composers and arrangers have extensively employed Euro-American harmonic
styles of the nineteenth and early twentieth centuries.6 Indeed, Kang Ou
knowledgeably cites Edvard Grieg, Jean Sibelius, and Manuel de Falla. How-
ever, like the other Chinese composers he quotes, Kang Ou is concerned with
developing an approach to harmonization that is not, for example, a mere
hybrid of Chinese melody and Western harmony.
Among indigenous precedents for Chinese harmony, Kang Ou emphasizes
ancient classical music, where he notes the importance of indigenous melodic
modality and the occasional use of three- and four-tone sonoritiesall this
based on China's millennia-old formulation of the semitone-less, five-degree
scale, i.e., anhemitonic pentatonic. Nevertheless, as his over-arching frame-
work for discussing Chinese harmony, he adopts Euro-American terms and

in Pitch and Rhythm in World Musics: West Africa, the Balkans, and Western Tonality," Studies in Music
17 (1983): 38-61; Jay Rahn, "Turning the Analysis Around: Africa-Derived Rhythms and Europe-Derived
Music Theory," Black Music Research Journal 16, no. 1 (1996): 71-89; Jay Rahn, "Perceptual Aspects of
Tuning in a Gamelan Angklung for North American Students," Canadian University Music Review, no. 16/2
(1996): 1-43; and "Practical Aspects of Marchetto's Tuning," Music Theory Online 4.6 (1998):
5 Kang Ou, "Chinese Modal."
6Charles Hamm, "Music and Radio in the People's Republic of China," Asian Music 22, no. 2
(1991): 1-42; see also Rulan Pian, "China: General-History" in Stanley Sadie, ed. The New Grove
Dictionary of Music and Musicians (London: Macmillan, 1981), 4:248-49, and A. C. Scott, "China:
Since 1949," ibid., 4:280-82.
19/2 (1999) 117

concepts that presume seven, rather than five, scale degrees. Further, Kang
Ou' s framework for discussing chords presumes tertial, third-based harmonies,
whether these be diatonic, chromatic, or modalthe latter in the sense of
medieval and/or modern Euro-American modal harmonization. Nonetheless,
Kang Ou highlights particular chords as especially characteristic of Chinese
harmony. Uniformly, these chords are either quartal, i.e., based exclusively on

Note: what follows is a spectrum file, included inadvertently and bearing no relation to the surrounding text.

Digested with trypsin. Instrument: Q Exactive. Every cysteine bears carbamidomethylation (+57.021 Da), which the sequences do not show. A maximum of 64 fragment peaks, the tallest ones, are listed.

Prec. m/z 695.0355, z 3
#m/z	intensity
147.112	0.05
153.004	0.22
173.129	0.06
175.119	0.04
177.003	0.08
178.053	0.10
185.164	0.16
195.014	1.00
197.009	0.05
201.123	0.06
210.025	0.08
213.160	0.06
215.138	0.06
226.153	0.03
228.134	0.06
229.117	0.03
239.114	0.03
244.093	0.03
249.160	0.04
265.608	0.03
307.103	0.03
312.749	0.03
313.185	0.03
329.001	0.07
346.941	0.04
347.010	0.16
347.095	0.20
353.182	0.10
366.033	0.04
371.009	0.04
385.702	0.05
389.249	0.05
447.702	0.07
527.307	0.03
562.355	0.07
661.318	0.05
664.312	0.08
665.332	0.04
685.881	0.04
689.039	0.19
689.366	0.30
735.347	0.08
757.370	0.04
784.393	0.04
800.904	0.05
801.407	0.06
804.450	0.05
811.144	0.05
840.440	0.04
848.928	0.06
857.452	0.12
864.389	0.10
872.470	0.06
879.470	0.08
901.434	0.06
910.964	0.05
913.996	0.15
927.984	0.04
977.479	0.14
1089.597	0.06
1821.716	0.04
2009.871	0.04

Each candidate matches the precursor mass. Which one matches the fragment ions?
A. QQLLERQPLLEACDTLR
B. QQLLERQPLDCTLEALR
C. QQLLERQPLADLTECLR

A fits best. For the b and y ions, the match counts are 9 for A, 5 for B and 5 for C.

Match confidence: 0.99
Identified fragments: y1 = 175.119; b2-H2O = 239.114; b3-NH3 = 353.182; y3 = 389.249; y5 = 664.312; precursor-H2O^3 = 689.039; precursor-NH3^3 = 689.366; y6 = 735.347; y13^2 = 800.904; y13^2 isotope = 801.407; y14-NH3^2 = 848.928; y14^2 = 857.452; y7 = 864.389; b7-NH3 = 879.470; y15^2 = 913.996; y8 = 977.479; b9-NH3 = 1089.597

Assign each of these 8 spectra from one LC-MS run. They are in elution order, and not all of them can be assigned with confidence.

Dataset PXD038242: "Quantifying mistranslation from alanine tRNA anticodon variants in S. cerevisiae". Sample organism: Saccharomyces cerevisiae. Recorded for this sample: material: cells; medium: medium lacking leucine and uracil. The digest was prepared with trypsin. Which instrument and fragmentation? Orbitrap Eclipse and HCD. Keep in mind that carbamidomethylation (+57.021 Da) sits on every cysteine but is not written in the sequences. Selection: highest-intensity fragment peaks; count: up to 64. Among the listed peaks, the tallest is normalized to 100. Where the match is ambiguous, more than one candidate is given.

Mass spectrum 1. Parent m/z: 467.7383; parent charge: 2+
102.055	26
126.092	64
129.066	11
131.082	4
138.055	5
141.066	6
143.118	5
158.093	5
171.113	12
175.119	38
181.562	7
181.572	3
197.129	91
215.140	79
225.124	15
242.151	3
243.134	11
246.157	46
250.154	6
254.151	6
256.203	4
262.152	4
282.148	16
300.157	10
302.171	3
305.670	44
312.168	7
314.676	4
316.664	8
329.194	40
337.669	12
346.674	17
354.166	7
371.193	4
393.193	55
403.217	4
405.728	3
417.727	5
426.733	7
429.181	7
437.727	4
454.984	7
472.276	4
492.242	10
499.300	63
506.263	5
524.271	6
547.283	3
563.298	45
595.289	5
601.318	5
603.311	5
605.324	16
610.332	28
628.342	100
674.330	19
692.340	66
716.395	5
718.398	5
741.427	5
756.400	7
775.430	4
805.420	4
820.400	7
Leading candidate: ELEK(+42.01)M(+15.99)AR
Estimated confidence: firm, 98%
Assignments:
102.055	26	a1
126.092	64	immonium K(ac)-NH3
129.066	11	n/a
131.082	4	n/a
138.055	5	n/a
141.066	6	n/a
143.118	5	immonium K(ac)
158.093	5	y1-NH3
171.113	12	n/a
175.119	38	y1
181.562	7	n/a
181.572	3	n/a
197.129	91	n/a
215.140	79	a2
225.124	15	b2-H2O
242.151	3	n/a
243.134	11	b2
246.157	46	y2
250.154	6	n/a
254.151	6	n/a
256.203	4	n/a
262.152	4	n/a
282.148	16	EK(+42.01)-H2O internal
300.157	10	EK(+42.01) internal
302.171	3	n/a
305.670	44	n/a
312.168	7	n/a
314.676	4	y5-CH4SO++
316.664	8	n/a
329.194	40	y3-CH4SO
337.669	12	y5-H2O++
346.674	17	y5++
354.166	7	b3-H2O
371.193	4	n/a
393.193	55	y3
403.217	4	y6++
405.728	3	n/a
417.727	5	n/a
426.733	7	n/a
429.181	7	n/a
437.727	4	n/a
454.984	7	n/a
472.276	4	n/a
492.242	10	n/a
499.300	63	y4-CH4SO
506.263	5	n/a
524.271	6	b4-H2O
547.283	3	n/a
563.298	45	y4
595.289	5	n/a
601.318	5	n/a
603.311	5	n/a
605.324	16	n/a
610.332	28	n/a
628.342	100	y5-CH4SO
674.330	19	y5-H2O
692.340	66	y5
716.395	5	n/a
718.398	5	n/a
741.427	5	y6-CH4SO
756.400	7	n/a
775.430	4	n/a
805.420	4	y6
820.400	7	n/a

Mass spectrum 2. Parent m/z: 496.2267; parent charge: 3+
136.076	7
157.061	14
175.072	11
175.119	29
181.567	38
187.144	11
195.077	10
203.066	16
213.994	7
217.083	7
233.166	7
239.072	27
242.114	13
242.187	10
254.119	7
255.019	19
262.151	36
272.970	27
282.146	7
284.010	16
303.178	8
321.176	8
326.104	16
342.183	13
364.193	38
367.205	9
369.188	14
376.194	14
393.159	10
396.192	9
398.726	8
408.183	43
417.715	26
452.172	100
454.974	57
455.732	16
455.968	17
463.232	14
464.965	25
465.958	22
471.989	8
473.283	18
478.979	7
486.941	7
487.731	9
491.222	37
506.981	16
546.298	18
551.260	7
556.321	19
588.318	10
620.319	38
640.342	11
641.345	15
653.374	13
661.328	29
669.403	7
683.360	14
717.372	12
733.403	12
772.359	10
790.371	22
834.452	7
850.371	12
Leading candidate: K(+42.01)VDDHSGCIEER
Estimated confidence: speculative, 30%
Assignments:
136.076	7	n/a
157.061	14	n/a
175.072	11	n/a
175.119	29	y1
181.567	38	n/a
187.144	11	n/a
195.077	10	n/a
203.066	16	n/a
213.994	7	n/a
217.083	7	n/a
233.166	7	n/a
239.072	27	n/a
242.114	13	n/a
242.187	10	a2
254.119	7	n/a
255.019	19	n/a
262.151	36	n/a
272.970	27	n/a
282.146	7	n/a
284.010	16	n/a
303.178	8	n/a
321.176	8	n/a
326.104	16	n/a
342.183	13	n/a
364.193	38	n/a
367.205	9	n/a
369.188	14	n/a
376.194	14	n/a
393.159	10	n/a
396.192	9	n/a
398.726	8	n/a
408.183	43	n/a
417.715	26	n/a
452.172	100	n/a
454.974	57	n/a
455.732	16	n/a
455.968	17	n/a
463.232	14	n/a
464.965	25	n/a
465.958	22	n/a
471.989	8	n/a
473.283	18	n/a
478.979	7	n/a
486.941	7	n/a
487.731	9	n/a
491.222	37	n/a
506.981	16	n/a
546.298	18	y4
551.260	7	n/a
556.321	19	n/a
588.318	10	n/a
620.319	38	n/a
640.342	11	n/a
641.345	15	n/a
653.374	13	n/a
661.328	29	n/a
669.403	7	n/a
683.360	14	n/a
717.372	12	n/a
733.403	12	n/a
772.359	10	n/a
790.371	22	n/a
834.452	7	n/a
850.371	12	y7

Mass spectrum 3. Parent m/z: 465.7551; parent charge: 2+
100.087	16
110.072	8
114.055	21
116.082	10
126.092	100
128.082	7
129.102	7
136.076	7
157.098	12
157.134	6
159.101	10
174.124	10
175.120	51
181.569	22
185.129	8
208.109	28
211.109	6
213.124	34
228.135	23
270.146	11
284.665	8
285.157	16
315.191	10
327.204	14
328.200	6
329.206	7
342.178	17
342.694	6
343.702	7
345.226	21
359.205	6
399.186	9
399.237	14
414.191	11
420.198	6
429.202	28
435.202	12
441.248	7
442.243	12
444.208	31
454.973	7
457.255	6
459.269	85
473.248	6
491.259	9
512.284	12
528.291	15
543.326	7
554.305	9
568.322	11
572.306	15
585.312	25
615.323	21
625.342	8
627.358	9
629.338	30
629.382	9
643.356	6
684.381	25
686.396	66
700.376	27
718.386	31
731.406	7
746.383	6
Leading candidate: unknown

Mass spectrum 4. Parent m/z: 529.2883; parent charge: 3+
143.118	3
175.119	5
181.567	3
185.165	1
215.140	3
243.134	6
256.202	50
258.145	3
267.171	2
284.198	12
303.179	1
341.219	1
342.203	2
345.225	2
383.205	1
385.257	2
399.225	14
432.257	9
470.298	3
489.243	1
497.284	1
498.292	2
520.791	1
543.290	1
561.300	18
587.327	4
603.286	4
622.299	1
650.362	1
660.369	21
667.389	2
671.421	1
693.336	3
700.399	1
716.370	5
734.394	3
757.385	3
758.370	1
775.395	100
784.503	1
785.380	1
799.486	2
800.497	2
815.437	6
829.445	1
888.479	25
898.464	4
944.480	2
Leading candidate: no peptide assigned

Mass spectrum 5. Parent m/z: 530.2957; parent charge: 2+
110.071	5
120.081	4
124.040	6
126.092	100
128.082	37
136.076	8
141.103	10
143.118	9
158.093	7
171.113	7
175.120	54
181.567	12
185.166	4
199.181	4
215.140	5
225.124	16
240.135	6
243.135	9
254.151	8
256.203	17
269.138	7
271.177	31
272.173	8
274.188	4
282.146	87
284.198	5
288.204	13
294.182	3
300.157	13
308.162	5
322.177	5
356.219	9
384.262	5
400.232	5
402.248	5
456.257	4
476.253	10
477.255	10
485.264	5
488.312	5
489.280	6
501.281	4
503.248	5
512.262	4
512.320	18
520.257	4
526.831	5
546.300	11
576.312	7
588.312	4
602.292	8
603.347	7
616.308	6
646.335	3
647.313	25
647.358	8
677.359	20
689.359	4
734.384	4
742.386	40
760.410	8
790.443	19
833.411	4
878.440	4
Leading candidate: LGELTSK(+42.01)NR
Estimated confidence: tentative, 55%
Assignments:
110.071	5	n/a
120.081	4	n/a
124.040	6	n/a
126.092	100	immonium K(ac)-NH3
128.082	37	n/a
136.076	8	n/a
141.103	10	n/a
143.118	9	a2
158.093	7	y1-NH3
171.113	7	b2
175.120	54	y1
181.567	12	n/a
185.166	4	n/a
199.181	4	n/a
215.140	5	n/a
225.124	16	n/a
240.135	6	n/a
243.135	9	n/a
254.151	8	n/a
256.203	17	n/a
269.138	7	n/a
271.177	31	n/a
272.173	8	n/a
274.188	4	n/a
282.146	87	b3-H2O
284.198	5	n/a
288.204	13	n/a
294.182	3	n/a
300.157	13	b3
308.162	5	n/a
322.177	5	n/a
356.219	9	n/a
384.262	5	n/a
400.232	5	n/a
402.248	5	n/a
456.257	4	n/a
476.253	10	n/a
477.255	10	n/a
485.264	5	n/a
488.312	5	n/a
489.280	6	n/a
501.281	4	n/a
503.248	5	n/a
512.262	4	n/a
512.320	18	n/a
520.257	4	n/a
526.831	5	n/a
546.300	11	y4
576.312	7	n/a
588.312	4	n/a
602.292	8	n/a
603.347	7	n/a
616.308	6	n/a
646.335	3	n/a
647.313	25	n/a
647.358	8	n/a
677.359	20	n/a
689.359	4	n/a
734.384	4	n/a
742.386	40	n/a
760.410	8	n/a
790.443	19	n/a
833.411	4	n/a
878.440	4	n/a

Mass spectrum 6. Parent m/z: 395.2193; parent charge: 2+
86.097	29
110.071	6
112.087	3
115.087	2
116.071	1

perfect fourths and/or fifths, e.g., C-G, C-F-G, A-B-E, C-D-F-G, or mix
such perfect intervals and thirds, e.g., C-D-F, A-C-D, C-D-E-G, A-C-D-E,


Contrasts between, for example, five- and seven-tone scales, and third- and
perfect-fourth-based chords, provoke problems in formulating Chinese har-
mony. These remain unresolved in Kang Ou's account, as arguably they are in
such Euro-American formulations as Paul Hindemith's.7 Especially problem-
atic in Chinese harmony are the following:
(1) Chords consisting of two or more perfect fourths and/or fifths, e.g.,
C-F-G, C-D-F-G. Such chords are used in Chinese harmony along-
side tertial chords, i.e., triads, sevenths, ninths, etc. Roots and inver-
sions of tertial chords are readily identified in, and germane to,
Chinese and Euro-American idioms. However, as Kang Ou empha-
sizes, the roots of perfect-fourth- and perfect-fifth-based sonorities are
generally far from clear. To be sure, each such chord can be derived
directly from anhemitonic pentatonic, which has been central to Chi-
nese music and its indigenous theory for more than 2000 years.
Accordingly, it might seem that Chinese harmony is deliberately
eclectic, dualistic, inconsistent in its tertial and quartal basis. Or that
in stressing quartal chords Chinese harmony is, within an eclectic
theory and practice, implicitly oppositional to Euro-American harmo-
ny, e.g., as an expression of post-colonial independence, semi-inde-
pendence, or defiance. However, such Chinese harmony theorists as
Kang Ou aim not for a heterogeneous style, but for consistency and
(2) Chords mixing perfect fourths and minor thirds, e.g., C-D-F, A-C-D.
In conformity with Euro-American theory, Kang Ou labels such
chords as incomplete sevenths. But, in contrast with Euro-American
theory, he specifies that their dissonant seconds need not be resolved.
As indigenous precedents for this approach, one could cite pre-twen-
tieth-century Chinese practice, where admittedly such sonorities arise,
as Kang Ou emphasizes, only occasionally; or, Chinese melodic theo-
ry, where, as he also stresses, three or even four tones of a pentatonic
scale can be referential for entire pieces and passages. However, Kang

7 Paul Hindemith, The Craft ofMusical Composition, 4th rev. d., trans. Otto Ortmann (New York:
Associated Music Publishers, 1941).

Ou rightly claims that pentatonic tone-clusters are quite rare in pre-

twentieth-century Chinese music. Moreover, to conflate melodic and